9 Stand Up Paddelboarding Tips

For a fun and successful paddleboarding adventure, the paddleboarding experts here at Methow River Raft & Kayak have come up with nine important tips to help you on your next paddleboarding adventure.

Wide And Stable

If you are new to paddleboarding, selecting a wide, stable board that is more forgiving will help get you up, and keep you up.

Leash Your Leg

By using an SUP leash, you ensure your board cannot get away from you, and that you will have a safer paddleboarding experience. You also give others the courtesy safety because they will not have to navigate around a rogue board loose on the river.

Your Paddle Is Not A Broom

Properly holding your paddle will help you to make the most of each stroke. It is a common mistake to hold the paddle at its shaft, like when holding a broom. Remember to hold it from the top handle by one hand, and with the other hand, hold onto the shaft.

Knees First

When you are first starting out on your paddleboard, begin on your knees. Take your first several paddles from this position. This will get you familiar with the feel of the board and give you a nice parlay into standing up.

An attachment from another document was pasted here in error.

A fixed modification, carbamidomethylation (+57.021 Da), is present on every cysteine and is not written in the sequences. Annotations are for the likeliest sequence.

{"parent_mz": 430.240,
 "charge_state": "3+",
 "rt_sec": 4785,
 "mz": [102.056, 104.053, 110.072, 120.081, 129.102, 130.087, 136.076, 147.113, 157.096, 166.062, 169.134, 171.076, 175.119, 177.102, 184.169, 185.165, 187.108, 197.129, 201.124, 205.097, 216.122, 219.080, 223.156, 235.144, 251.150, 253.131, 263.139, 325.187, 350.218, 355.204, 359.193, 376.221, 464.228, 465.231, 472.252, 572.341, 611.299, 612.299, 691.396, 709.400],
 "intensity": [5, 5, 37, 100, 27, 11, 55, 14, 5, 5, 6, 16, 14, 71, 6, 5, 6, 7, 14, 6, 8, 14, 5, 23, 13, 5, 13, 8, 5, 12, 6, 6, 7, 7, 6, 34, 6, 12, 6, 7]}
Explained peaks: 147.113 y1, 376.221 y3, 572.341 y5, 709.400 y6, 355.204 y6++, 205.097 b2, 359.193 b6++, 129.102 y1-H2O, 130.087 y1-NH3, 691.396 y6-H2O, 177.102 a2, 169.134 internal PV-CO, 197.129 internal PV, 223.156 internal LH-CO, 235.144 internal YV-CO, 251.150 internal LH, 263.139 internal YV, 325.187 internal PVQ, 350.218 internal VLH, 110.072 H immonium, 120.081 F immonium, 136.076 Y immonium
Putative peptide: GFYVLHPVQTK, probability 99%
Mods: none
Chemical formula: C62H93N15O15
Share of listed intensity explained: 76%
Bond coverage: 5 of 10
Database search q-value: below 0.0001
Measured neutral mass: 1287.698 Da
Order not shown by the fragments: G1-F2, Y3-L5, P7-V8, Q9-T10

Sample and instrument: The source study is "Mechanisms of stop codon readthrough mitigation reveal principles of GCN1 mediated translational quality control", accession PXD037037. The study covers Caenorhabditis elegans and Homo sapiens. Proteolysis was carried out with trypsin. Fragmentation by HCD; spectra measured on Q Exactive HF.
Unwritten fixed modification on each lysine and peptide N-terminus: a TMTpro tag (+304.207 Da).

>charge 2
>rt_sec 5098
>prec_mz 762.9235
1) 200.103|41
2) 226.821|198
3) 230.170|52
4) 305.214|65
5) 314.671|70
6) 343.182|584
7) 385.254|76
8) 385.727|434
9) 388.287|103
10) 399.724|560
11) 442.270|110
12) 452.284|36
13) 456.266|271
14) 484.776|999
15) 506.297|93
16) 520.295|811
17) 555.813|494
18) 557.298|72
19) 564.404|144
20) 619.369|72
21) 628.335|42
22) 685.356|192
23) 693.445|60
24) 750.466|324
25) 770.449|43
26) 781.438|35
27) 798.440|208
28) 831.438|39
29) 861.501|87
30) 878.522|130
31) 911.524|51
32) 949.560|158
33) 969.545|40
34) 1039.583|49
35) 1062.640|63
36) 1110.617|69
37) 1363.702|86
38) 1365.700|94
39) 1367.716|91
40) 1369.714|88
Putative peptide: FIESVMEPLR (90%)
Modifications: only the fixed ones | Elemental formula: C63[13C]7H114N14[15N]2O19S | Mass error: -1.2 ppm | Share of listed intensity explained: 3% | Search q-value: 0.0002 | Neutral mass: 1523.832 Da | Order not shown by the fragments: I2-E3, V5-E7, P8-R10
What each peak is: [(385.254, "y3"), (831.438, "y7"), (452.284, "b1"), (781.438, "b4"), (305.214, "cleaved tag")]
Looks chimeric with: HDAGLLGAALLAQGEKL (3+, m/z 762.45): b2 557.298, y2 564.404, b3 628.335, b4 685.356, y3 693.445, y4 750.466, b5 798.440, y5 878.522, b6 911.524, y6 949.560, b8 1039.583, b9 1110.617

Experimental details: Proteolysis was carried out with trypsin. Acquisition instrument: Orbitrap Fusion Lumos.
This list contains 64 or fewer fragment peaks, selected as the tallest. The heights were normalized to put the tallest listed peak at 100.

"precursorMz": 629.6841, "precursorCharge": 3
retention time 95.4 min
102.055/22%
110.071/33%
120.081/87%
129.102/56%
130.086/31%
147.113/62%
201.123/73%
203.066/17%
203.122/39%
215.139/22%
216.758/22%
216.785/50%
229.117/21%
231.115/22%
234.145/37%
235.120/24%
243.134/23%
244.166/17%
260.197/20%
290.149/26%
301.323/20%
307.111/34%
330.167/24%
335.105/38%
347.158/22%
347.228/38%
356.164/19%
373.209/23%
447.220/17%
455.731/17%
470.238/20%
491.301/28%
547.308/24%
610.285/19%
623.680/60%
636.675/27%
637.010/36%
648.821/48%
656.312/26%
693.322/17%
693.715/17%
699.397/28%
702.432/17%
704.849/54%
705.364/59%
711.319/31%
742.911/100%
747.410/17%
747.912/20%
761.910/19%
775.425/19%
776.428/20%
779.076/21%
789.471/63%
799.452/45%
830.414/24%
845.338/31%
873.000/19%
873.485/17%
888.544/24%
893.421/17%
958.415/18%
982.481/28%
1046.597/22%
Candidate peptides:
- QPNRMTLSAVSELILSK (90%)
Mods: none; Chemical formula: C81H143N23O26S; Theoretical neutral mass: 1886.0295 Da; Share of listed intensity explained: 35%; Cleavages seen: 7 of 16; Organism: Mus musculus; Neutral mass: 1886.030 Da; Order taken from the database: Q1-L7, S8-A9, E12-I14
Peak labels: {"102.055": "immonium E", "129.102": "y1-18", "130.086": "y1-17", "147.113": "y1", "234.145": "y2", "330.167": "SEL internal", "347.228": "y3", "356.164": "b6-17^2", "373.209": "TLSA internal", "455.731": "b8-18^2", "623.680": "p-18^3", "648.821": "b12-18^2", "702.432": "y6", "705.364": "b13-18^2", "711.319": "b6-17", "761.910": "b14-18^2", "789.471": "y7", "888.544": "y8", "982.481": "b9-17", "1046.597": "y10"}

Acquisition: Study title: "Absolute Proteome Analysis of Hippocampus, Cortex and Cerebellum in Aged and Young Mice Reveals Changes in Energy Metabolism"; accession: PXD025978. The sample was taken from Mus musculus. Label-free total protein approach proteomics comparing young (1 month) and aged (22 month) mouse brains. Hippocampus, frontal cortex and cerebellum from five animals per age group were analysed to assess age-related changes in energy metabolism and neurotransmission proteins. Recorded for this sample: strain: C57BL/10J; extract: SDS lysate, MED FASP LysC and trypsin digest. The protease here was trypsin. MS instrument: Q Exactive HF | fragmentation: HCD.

Stand For What's Right

When you have comfortably made it to your feet, remember to stand with your feet parallel and shoulder width apart. It is common for beginners to try a surfer's stance on the board, and this will only make your experience more difficult.

Eyes On The Horizon

When people are new to paddleboarding, the tendency is to look down at their board. This usually throws people off balance and into the water. For the most stability, find a fixed place on the horizon and stick with that.

Scoop Faces Away

It is easy to hold your paddle facing the wrong direction when your primary focus is staying on the board and feeling steady. Just remember to keep the scoop facing away from your body, and this will be one less thing to compromise your technique.

Don't Over Paddle

For efficiency and control, do not over paddle. If you are extending your paddle past your feet, you are reaching too far. Not only does this potentially throw you off balance, it also slows you down.

Put Your Back Into It (And Your Core)

No matter how much you want to use your arms as the primary source of power, remember that the majority of the work should be coming from your back muscles and your core. The arms will tire quickly and don't deliver that much power.